Although there is a large variety, each item links back to photosynthesis. Meats and dairy products link to photosynthesis because the animals were fed plant-based foods. The breads, cereals, and pastas come largely from grains, which are the seeds of photosynthetic plants. What about desserts and drinks? All of these products contain sugar—the basic carbohydrate molecule produced directly from photosynthesis. The photosynthesis connection applies to every meal and every food a person consumes.

Main Structures and Summary of Photosynthesis

Photosynthesis requires sunlight, carbon dioxide, and water as starting reactants (Figure 4). After the process is complete, photosynthesis releases oxygen and produces carbohydrate molecules, most commonly glucose. These sugar molecules contain the energy that living things need to survive.

The complex reactions of photosynthesis can be summarized by the chemical equation shown in Figure 5.

Although the equation looks simple, the many steps that take place during photosynthesis are actually quite complex, as in the way that the reaction summarizing cellular respiration represented many individual reactions. Before learning the details of how photoautotrophs turn sunlight into food, it is important to become familiar with the physical structures involved.

In plants, photosynthesis takes place primarily in leaves, which consist of many layers of cells and have differentiated top and bottom sides. The process of photosynthesis occurs not on the surface layers of the leaf, but rather in a middle layer called the mesophyll (Figure 6). The gas exchange of carbon dioxide and oxygen occurs through small, regulated openings called stomata.

In all autotrophic eukaryotes, photosynthesis takes place inside an organelle called a chloroplast. In plants, chloroplast-containing cells exist in the mesophyll. Chloroplasts have a double (inner and outer) membrane. Within the chloroplast is a third membrane that forms stacked, disc-shaped structures called thylakoids. Embedded in the thylakoid membrane are molecules of chlorophyll, a pigment (a molecule that absorbs light) through which the entire process of photosynthesis begins. Chlorophyll is responsible for the green color of plants. The thylakoid membrane encloses an internal space called the thylakoid space. Other types of pigments are also involved in photosynthesis, but chlorophyll is by far the most important. As shown in Figure 6, a stack of thylakoids is called a granum, and the space surrounding the granum is called stroma (not to be confused with stomata, the openings on the leaves).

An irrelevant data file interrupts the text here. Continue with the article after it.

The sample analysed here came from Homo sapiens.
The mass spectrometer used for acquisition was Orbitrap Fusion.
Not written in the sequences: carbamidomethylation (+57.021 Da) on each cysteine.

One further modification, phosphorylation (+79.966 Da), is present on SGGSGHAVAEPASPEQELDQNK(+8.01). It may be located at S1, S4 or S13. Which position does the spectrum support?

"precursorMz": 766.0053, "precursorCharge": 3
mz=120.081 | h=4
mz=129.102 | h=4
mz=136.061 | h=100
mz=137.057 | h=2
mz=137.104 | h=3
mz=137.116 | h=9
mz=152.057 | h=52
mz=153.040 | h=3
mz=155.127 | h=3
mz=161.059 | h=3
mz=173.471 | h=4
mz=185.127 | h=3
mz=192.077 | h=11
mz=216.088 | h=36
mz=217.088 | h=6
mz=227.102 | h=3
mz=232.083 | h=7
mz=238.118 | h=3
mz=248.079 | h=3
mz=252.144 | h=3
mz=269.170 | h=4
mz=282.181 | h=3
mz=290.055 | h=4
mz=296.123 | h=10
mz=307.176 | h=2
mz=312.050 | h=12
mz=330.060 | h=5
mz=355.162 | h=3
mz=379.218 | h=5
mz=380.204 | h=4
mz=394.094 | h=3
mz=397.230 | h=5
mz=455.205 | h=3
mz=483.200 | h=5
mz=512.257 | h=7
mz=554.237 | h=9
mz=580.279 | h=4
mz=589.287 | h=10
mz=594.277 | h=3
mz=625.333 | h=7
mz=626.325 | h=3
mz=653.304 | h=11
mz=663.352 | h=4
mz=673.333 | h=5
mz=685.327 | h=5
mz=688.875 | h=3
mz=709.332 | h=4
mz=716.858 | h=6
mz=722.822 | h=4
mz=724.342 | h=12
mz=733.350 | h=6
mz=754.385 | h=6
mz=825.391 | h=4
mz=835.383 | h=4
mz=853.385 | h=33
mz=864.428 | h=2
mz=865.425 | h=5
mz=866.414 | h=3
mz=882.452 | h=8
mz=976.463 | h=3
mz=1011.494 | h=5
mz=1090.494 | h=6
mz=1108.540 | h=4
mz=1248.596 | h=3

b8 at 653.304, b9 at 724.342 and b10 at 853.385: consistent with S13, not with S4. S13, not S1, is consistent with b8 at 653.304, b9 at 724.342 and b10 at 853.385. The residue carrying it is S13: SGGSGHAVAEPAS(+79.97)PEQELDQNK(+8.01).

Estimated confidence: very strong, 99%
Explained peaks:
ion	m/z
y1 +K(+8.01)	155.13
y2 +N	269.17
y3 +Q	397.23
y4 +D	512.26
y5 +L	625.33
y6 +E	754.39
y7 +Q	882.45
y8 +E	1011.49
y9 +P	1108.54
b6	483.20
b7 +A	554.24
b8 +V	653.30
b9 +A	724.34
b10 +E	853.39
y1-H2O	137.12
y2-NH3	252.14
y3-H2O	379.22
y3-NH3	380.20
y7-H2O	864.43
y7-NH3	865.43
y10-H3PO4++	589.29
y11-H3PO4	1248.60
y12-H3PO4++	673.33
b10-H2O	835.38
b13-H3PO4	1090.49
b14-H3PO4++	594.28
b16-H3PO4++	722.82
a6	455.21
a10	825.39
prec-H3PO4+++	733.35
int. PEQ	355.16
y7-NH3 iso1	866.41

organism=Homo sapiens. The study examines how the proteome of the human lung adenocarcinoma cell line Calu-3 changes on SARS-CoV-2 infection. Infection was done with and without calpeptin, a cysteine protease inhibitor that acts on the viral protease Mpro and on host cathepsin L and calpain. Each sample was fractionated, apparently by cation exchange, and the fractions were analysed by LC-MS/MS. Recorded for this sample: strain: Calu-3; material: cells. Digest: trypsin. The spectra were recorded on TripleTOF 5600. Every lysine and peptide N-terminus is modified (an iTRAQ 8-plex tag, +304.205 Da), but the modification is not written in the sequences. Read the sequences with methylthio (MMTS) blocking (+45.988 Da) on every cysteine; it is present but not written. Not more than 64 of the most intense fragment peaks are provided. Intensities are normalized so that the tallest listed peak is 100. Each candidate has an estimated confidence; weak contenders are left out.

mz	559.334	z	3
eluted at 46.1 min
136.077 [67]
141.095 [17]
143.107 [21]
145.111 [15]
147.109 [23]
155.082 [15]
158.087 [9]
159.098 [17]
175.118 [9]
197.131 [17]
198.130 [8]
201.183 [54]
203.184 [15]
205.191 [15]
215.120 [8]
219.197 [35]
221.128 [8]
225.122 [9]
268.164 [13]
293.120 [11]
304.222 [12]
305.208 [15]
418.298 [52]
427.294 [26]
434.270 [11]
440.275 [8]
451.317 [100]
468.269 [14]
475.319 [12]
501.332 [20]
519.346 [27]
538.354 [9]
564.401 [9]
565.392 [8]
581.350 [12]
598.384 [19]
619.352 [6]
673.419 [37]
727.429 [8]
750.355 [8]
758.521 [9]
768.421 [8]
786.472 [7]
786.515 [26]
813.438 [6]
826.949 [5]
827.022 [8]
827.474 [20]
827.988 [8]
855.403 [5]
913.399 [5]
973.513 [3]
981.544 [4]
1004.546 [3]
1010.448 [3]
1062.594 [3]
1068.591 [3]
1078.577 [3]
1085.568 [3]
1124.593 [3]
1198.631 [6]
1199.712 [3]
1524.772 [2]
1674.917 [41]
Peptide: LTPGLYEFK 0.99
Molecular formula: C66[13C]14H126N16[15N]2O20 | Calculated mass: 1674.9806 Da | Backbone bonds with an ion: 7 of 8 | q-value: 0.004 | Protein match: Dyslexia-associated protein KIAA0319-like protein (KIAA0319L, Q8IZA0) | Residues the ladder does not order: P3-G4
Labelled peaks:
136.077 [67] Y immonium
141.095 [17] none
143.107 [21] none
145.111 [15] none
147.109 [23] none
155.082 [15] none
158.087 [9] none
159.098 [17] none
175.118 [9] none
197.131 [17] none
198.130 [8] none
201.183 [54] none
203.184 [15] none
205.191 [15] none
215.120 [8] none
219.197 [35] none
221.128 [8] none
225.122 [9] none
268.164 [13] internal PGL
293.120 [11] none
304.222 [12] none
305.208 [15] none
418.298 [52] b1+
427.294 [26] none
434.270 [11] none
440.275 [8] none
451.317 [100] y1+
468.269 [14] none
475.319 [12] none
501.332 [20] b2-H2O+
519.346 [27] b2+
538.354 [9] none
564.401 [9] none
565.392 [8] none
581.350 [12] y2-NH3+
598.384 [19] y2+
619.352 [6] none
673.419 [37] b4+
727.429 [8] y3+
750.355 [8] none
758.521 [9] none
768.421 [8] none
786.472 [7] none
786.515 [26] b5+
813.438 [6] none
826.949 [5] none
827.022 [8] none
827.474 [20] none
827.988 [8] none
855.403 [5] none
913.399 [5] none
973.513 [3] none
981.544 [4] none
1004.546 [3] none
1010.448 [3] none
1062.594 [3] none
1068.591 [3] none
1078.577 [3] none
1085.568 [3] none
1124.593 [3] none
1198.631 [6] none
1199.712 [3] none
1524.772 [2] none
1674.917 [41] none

Try It

On a hot, dry day, plants close their stomata to conserve water. What impact will this have on photosynthesis?

The Two Parts of Photosynthesis

Photosynthesis takes place in two stages: the light-dependent reactions and the Calvin cycle. In the light-dependent reactions, which take place at the thylakoid membrane, chlorophyll absorbs energy from sunlight and then converts it into chemical energy with the use of water. The light-dependent reactions release oxygen from the hydrolysis of water as a byproduct. In the Calvin cycle, which takes place in the stroma, the chemical energy derived from the light-dependent reactions drives both the capture of carbon in carbon dioxide molecules and the subsequent assembly of sugar molecules. The two reactions use carrier molecules to transport the energy from one to the other. The carriers that move energy from the light-dependent reactions to the Calvin cycle reactions can be thought of as “full” because they bring energy. After the energy is released, the “empty” energy carriers return to the light-dependent reactions to obtain more energy.